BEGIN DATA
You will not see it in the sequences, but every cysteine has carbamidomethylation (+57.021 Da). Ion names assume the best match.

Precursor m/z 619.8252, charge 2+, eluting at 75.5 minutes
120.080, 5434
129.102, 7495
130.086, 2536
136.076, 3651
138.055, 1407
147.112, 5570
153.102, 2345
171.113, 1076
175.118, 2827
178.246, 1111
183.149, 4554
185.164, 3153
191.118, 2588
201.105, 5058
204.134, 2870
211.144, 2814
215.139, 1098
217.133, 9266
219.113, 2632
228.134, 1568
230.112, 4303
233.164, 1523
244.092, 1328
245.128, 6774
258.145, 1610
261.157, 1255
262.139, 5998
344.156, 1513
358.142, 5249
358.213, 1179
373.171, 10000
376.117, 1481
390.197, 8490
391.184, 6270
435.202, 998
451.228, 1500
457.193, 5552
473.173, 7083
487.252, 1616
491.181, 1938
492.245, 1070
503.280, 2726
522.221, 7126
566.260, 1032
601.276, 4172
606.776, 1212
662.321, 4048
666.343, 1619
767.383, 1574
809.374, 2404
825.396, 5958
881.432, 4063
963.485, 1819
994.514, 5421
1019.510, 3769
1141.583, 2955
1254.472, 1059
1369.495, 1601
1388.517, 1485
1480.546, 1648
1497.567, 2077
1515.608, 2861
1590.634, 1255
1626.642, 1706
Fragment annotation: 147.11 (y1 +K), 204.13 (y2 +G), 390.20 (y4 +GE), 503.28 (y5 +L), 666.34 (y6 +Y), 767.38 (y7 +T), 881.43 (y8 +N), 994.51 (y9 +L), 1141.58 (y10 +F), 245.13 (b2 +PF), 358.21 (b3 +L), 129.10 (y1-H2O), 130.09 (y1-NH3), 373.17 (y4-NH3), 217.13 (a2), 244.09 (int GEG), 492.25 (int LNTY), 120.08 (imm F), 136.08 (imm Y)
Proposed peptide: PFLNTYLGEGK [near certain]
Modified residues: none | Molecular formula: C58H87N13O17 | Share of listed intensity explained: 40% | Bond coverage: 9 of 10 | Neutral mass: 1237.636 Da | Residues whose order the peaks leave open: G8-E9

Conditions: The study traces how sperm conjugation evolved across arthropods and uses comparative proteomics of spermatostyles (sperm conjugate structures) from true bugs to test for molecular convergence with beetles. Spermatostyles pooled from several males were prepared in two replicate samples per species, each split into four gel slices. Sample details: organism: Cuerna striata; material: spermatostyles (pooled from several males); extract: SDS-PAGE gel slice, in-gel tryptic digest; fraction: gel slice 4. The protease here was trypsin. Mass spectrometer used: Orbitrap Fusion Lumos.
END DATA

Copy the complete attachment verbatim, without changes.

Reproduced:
You will not see it in the sequences, but every cysteine has carbamidomethylation (+57.021 Da). Ion names assume the best match.

Precursor m/z 619.8252, charge 2+, eluting at 75.5 minutes
120.080, 5434
129.102, 7495
130.086, 2536
136.076, 3651
138.055, 1407
147.112, 5570
153.102, 2345
171.113, 1076
175.118, 2827
178.246, 1111
183.149, 4554
185.164, 3153
191.118, 2588
201.105, 5058
204.134, 2870
211.144, 2814
215.139, 1098
217.133, 9266
219.113, 2632
228.134, 1568
230.112, 4303
233.164, 1523
244.092, 1328
245.128, 6774
258.145, 1610
261.157, 1255
262.139, 5998
344.156, 1513
358.142, 5249
358.213, 1179
373.171, 10000
376.117, 1481
390.197, 8490
391.184, 6270
435.202, 998
451.228, 1500
457.193, 5552
473.173, 7083
487.252, 1616
491.181, 1938
492.245, 1070
503.280, 2726
522.221, 7126
566.260, 1032
601.276, 4172
606.776, 1212
662.321, 4048
666.343, 1619
767.383, 1574
809.374, 2404
825.396, 5958
881.432, 4063
963.485, 1819
994.514, 5421
1019.510, 3769
1141.583, 2955
1254.472, 1059
1369.495, 1601
1388.517, 1485
1480.546, 1648
1497.567, 2077
1515.608, 2861
1590.634, 1255
1626.642, 1706
Fragment annotation: 147.11 (y1 +K), 204.13 (y2 +G), 390.20 (y4 +GE), 503.28 (y5 +L), 666.34 (y6 +Y), 767.38 (y7 +T), 881.43 (y8 +N), 994.51 (y9 +L), 1141.58 (y10 +F), 245.13 (b2 +PF), 358.21 (b3 +L), 129.10 (y1-H2O), 130.09 (y1-NH3), 373.17 (y4-NH3), 217.13 (a2), 244.09 (int GEG), 492.25 (int LNTY), 120.08 (imm F), 136.08 (imm Y)
Proposed peptide: PFLNTYLGEGK [near certain]
Modified residues: none | Molecular formula: C58H87N13O17 | Share of listed intensity explained: 40% | Bond coverage: 9 of 10 | Neutral mass: 1237.636 Da | Residues whose order the peaks leave open: G8-E9

Conditions: The study traces how sperm conjugation evolved across arthropods and uses comparative proteomics of spermatostyles (sperm conjugate structures) from true bugs to test for molecular convergence with beetles. Spermatostyles pooled from several males were prepared in two replicate samples per species, each split into four gel slices. Sample details: organism: Cuerna striata; material: spermatostyles (pooled from several males); extract: SDS-PAGE gel slice, in-gel tryptic digest; fraction: gel slice 4. The protease here was trypsin. Mass spectrometer used: Orbitrap Fusion Lumos.